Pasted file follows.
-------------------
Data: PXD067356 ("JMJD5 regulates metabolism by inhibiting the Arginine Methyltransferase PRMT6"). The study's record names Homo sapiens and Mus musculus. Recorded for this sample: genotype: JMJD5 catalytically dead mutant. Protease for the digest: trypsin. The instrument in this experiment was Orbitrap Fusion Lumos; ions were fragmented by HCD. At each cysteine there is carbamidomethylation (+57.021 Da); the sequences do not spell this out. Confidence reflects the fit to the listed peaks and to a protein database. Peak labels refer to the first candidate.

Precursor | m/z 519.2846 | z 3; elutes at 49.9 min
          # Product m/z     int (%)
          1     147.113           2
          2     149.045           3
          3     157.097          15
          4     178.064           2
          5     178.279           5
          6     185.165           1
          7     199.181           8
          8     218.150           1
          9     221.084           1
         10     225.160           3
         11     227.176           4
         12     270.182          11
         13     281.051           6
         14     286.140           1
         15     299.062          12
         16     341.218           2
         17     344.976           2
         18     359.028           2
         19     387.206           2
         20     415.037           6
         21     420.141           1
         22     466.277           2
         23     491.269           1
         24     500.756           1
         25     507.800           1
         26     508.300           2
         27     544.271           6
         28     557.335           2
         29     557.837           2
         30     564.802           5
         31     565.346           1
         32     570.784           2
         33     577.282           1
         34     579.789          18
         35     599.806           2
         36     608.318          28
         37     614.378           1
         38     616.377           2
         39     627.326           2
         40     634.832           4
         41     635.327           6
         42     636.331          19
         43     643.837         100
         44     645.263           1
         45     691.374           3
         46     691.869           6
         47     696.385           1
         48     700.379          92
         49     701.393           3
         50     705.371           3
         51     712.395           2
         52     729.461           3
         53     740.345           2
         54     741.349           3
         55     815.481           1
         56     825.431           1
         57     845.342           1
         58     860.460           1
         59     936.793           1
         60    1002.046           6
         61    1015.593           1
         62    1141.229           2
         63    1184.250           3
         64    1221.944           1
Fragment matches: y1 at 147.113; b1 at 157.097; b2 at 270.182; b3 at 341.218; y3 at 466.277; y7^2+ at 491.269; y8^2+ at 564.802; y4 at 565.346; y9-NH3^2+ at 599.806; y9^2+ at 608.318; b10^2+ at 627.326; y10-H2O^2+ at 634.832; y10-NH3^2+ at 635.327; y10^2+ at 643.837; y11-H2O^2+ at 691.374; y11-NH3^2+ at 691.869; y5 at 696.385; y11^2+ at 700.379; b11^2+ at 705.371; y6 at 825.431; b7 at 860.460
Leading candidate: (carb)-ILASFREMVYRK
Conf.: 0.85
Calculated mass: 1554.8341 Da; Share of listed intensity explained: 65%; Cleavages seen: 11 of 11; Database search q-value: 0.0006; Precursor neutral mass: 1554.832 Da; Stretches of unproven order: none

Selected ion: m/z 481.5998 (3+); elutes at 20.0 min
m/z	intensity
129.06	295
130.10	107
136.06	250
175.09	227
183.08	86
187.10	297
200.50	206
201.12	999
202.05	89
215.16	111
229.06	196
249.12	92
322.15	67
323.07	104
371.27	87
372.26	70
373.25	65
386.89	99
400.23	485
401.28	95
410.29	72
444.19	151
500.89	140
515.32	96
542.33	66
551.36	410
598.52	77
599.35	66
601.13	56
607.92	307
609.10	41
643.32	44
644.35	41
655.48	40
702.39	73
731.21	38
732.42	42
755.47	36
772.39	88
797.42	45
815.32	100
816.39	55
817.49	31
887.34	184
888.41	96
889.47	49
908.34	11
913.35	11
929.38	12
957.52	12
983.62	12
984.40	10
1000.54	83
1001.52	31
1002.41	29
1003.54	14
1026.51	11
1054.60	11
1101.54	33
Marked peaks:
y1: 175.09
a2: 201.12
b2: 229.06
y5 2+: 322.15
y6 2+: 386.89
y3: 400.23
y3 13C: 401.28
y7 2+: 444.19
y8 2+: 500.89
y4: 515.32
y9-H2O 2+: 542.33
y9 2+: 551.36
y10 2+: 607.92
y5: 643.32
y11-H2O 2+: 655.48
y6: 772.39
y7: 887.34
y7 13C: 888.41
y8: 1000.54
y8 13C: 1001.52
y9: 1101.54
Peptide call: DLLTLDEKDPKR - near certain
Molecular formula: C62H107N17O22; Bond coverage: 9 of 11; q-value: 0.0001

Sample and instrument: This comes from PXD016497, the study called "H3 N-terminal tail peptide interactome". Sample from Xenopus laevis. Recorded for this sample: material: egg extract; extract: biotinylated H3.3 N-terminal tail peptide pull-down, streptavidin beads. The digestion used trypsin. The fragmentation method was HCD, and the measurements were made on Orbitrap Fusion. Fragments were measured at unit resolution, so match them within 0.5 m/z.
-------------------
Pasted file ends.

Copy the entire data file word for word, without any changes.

Data: PXD067356 ("JMJD5 regulates metabolism by inhibiting the Arginine Methyltransferase PRMT6"). The study's record names Homo sapiens and Mus musculus. Recorded for this sample: genotype: JMJD5 catalytically dead mutant. Protease for the digest: trypsin. The instrument in this experiment was Orbitrap Fusion Lumos; ions were fragmented by HCD. At each cysteine there is carbamidomethylation (+57.021 Da); the sequences do not spell this out. Confidence reflects the fit to the listed peaks and to a protein database. Peak labels refer to the first candidate.

Precursor | m/z 519.2846 | z 3; elutes at 49.9 min
          # Product m/z     int (%)
          1     147.113           2
          2     149.045           3
          3     157.097          15
          4     178.064           2
          5     178.279           5
          6     185.165           1
          7     199.181           8
          8     218.150           1
          9     221.084           1
         10     225.160           3
         11     227.176           4
         12     270.182          11
         13     281.051           6
         14     286.140           1
         15     299.062          12
         16     341.218           2
         17     344.976           2
         18     359.028           2
         19     387.206           2
         20     415.037           6
         21     420.141           1
         22     466.277           2
         23     491.269           1
         24     500.756           1
         25     507.800           1
         26     508.300           2
         27     544.271           6
         28     557.335           2
         29     557.837           2
         30     564.802           5
         31     565.346           1
         32     570.784           2
         33     577.282           1
         34     579.789          18
         35     599.806           2
         36     608.318          28
         37     614.378           1
         38     616.377           2
         39     627.326           2
         40     634.832           4
         41     635.327           6
         42     636.331          19
         43     643.837         100
         44     645.263           1
         45     691.374           3
         46     691.869           6
         47     696.385           1
         48     700.379          92
         49     701.393           3
         50     705.371           3
         51     712.395           2
         52     729.461           3
         53     740.345           2
         54     741.349           3
         55     815.481           1
         56     825.431           1
         57     845.342           1
         58     860.460           1
         59     936.793           1
         60    1002.046           6
         61    1015.593           1
         62    1141.229           2
         63    1184.250           3
         64    1221.944           1
Fragment matches: y1 at 147.113; b1 at 157.097; b2 at 270.182; b3 at 341.218; y3 at 466.277; y7^2+ at 491.269; y8^2+ at 564.802; y4 at 565.346; y9-NH3^2+ at 599.806; y9^2+ at 608.318; b10^2+ at 627.326; y10-H2O^2+ at 634.832; y10-NH3^2+ at 635.327; y10^2+ at 643.837; y11-H2O^2+ at 691.374; y11-NH3^2+ at 691.869; y5 at 696.385; y11^2+ at 700.379; b11^2+ at 705.371; y6 at 825.431; b7 at 860.460
Leading candidate: (carb)-ILASFREMVYRK
Conf.: 0.85
Calculated mass: 1554.8341 Da; Share of listed intensity explained: 65%; Cleavages seen: 11 of 11; Database search q-value: 0.0006; Precursor neutral mass: 1554.832 Da; Stretches of unproven order: none

Selected ion: m/z 481.5998 (3+); elutes at 20.0 min
m/z	intensity
129.06	295
130.10	107
136.06	250
175.09	227
183.08	86
187.10	297
200.50	206
201.12	999
202.05	89
215.16	111
229.06	196
249.12	92
322.15	67
323.07	104
371.27	87
372.26	70
373.25	65
386.89	99
400.23	485
401.28	95
410.29	72
444.19	151
500.89	140
515.32	96
542.33	66
551.36	410
598.52	77
599.35	66
601.13	56
607.92	307
609.10	41
643.32	44
644.35	41
655.48	40
702.39	73
731.21	38
732.42	42
755.47	36
772.39	88
797.42	45
815.32	100
816.39	55
817.49	31
887.34	184
888.41	96
889.47	49
908.34	11
913.35	11
929.38	12
957.52	12
983.62	12
984.40	10
1000.54	83
1001.52	31
1002.41	29
1003.54	14
1026.51	11
1054.60	11
1101.54	33
Marked peaks:
y1: 175.09
a2: 201.12
b2: 229.06
y5 2+: 322.15
y6 2+: 386.89
y3: 400.23
y3 13C: 401.28
y7 2+: 444.19
y8 2+: 500.89
y4: 515.32
y9-H2O 2+: 542.33
y9 2+: 551.36
y10 2+: 607.92
y5: 643.32
y11-H2O 2+: 655.48
y6: 772.39
y7: 887.34
y7 13C: 888.41
y8: 1000.54
y8 13C: 1001.52
y9: 1101.54
Peptide call: DLLTLDEKDPKR - near certain
Molecular formula: C62H107N17O22; Bond coverage: 9 of 11; q-value: 0.0001

Sample and instrument: This comes from PXD016497, the study called "H3 N-terminal tail peptide interactome". Sample from Xenopus laevis. Recorded for this sample: material: egg extract; extract: biotinylated H3.3 N-terminal tail peptide pull-down, streptavidin beads. The digestion used trypsin. The fragmentation method was HCD, and the measurements were made on Orbitrap Fusion. Fragments were measured at unit resolution, so match them within 0.5 m/z.